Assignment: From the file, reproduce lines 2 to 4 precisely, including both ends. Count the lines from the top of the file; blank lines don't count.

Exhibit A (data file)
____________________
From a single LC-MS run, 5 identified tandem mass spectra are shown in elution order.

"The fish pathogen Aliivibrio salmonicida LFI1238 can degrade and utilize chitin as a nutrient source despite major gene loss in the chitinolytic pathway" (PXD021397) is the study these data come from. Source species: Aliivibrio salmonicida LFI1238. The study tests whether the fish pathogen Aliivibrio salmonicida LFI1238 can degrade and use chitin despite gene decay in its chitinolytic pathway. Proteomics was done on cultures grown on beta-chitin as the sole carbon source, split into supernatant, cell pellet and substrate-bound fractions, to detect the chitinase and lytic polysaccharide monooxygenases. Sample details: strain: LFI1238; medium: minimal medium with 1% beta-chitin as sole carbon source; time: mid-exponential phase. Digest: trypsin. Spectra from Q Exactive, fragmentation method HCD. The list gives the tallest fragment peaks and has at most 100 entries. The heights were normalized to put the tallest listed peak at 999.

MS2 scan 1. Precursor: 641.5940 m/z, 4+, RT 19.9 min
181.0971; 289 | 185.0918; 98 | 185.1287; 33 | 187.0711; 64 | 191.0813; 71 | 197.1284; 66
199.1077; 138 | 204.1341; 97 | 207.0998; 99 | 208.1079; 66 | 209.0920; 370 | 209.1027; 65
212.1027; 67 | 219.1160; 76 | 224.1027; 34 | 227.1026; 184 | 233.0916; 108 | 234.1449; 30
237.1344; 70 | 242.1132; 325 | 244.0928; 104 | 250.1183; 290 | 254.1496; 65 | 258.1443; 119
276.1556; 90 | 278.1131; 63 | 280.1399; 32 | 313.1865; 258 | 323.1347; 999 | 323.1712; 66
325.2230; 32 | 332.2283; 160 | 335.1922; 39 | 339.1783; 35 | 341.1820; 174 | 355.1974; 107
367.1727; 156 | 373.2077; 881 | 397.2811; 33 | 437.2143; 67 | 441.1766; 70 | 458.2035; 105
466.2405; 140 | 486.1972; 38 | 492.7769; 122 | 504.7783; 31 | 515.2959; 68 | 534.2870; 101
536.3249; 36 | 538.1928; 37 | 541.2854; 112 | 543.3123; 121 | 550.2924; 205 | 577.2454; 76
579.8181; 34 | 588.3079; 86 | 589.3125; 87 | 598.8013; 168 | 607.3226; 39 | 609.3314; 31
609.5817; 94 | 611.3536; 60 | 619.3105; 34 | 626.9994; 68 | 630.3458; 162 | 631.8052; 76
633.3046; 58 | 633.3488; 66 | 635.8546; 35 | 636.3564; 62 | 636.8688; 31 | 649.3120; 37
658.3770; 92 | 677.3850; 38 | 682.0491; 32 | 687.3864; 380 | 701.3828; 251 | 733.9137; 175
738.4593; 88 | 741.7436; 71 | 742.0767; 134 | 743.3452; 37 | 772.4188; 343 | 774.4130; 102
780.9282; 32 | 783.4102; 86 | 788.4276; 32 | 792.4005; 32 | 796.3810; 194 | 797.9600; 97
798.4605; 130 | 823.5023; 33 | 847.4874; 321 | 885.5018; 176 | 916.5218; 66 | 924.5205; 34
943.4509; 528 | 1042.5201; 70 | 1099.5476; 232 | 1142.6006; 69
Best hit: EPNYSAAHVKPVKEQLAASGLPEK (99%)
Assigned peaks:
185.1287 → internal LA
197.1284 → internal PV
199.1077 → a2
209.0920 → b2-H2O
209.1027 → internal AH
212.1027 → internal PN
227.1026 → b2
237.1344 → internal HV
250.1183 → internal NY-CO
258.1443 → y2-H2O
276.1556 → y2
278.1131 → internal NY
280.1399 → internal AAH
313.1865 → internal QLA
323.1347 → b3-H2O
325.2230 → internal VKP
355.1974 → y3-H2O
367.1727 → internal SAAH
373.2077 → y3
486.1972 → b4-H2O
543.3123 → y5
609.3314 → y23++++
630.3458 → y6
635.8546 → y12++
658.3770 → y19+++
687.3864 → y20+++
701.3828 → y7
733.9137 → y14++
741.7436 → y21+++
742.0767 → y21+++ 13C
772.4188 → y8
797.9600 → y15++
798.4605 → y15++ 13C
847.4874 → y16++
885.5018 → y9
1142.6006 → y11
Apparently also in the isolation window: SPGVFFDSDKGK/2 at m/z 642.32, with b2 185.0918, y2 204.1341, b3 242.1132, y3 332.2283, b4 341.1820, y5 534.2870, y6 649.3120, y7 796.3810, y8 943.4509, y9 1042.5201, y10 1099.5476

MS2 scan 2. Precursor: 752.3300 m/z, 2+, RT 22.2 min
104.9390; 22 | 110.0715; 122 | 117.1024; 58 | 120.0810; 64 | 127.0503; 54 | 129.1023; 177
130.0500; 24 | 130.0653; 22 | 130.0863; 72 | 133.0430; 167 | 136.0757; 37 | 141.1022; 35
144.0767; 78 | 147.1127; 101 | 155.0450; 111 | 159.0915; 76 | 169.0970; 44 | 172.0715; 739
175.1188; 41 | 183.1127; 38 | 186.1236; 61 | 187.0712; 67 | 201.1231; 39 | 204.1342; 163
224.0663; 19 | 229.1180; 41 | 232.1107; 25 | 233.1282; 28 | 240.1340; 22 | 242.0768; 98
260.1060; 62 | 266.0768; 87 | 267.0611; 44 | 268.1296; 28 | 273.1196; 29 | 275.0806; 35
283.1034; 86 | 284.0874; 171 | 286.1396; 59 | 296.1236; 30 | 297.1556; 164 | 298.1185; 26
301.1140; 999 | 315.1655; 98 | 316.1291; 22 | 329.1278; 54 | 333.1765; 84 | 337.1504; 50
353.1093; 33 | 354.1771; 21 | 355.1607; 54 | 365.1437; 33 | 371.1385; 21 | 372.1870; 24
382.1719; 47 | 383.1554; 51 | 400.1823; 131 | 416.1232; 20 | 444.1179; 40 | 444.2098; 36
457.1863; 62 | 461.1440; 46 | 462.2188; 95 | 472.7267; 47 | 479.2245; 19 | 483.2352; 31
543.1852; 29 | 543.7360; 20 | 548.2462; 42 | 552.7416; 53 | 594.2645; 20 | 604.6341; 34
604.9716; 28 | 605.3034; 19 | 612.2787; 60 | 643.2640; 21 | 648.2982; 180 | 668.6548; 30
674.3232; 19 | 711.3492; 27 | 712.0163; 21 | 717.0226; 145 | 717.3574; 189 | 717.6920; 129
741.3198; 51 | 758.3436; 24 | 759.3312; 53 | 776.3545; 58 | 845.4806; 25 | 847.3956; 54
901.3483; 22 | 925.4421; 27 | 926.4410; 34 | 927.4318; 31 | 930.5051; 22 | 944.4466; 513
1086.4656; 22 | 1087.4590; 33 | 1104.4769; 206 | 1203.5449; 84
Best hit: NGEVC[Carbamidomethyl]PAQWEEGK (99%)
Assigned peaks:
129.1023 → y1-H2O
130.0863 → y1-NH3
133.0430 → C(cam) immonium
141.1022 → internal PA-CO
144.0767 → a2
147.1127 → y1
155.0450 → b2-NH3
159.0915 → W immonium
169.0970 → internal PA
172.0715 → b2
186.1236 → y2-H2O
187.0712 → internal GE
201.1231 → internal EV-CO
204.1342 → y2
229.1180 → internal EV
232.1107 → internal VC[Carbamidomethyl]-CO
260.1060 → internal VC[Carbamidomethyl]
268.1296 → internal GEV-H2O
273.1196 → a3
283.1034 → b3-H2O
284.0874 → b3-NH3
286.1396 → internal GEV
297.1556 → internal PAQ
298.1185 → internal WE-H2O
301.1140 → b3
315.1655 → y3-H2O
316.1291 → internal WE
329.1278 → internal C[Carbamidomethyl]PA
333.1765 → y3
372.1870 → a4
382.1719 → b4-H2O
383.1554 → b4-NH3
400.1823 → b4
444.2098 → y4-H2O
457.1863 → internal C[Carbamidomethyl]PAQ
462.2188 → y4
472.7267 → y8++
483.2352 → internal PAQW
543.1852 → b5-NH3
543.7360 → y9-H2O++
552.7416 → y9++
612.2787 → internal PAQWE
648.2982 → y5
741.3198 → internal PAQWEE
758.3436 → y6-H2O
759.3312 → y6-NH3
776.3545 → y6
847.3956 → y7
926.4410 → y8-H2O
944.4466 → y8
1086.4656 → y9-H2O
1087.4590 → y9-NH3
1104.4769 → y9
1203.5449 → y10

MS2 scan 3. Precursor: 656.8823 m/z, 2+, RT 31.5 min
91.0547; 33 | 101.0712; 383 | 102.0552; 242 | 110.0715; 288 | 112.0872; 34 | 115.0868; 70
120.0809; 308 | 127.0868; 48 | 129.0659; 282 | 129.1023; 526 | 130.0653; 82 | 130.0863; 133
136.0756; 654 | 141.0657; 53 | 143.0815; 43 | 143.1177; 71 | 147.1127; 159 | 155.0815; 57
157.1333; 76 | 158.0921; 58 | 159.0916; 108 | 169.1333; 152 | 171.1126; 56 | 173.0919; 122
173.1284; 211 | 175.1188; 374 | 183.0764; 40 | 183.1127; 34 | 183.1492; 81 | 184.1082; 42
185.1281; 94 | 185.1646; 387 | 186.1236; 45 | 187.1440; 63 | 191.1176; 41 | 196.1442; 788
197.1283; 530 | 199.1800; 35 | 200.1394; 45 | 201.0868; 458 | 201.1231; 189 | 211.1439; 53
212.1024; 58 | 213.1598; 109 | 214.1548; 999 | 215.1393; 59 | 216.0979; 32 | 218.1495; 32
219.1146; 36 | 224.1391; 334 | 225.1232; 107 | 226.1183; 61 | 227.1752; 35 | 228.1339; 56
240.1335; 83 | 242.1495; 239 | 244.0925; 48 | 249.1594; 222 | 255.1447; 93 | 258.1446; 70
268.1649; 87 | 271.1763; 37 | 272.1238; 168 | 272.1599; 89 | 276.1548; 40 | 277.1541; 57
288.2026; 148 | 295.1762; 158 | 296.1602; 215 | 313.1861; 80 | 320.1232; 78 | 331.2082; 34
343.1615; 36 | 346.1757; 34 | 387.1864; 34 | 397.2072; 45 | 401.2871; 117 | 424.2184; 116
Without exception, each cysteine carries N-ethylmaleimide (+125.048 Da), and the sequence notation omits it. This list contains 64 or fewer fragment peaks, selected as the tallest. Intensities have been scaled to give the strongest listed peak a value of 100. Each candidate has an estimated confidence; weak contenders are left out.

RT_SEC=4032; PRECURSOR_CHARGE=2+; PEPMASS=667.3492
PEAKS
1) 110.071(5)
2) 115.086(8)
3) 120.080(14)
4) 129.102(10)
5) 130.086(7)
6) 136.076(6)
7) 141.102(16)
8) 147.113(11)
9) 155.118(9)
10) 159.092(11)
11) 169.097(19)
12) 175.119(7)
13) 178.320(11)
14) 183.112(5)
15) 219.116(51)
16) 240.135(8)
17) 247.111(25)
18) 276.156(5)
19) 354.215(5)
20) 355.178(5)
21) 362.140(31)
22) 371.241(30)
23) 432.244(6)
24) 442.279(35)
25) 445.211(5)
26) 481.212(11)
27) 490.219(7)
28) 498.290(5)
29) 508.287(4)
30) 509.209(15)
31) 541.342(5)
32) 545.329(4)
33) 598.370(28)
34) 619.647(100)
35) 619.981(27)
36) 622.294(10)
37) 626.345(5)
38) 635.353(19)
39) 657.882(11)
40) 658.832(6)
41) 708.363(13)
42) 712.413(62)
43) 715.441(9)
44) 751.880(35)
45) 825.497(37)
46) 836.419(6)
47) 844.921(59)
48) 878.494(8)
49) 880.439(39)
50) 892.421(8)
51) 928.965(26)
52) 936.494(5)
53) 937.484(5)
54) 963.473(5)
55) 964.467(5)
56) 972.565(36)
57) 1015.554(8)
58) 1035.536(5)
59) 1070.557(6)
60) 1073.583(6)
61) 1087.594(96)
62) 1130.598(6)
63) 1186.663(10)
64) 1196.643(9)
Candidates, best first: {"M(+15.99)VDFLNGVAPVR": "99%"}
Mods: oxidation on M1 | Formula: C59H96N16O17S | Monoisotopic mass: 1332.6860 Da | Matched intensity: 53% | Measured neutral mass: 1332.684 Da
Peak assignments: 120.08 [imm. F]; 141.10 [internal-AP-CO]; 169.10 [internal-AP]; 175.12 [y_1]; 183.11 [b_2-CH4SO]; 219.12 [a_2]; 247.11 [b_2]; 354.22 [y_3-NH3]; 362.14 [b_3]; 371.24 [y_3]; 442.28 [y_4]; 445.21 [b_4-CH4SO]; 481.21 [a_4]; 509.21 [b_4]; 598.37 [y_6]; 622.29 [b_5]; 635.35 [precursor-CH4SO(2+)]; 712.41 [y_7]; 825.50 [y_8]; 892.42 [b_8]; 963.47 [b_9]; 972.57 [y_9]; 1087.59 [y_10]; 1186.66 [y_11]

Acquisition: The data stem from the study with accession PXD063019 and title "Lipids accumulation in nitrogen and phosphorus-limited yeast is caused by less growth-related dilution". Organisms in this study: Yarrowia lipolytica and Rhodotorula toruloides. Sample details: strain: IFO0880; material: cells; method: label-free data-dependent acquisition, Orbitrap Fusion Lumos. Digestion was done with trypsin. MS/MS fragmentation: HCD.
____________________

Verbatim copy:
"The fish pathogen Aliivibrio salmonicida LFI1238 can degrade and utilize chitin as a nutrient source despite major gene loss in the chitinolytic pathway" (PXD021397) is the study these data come from. Source species: Aliivibrio salmonicida LFI1238. The study tests whether the fish pathogen Aliivibrio salmonicida LFI1238 can degrade and use chitin despite gene decay in its chitinolytic pathway. Proteomics was done on cultures grown on beta-chitin as the sole carbon source, split into supernatant, cell pellet and substrate-bound fractions, to detect the chitinase and lytic polysaccharide monooxygenases. Sample details: strain: LFI1238; medium: minimal medium with 1% beta-chitin as sole carbon source; time: mid-exponential phase. Digest: trypsin. Spectra from Q Exactive, fragmentation method HCD. The list gives the tallest fragment peaks and has at most 100 entries. The heights were normalized to put the tallest listed peak at 999.

MS2 scan 1. Precursor: 641.5940 m/z, 4+, RT 19.9 min
181.0971; 289 | 185.0918; 98 | 185.1287; 33 | 187.0711; 64 | 191.0813; 71 | 197.1284; 66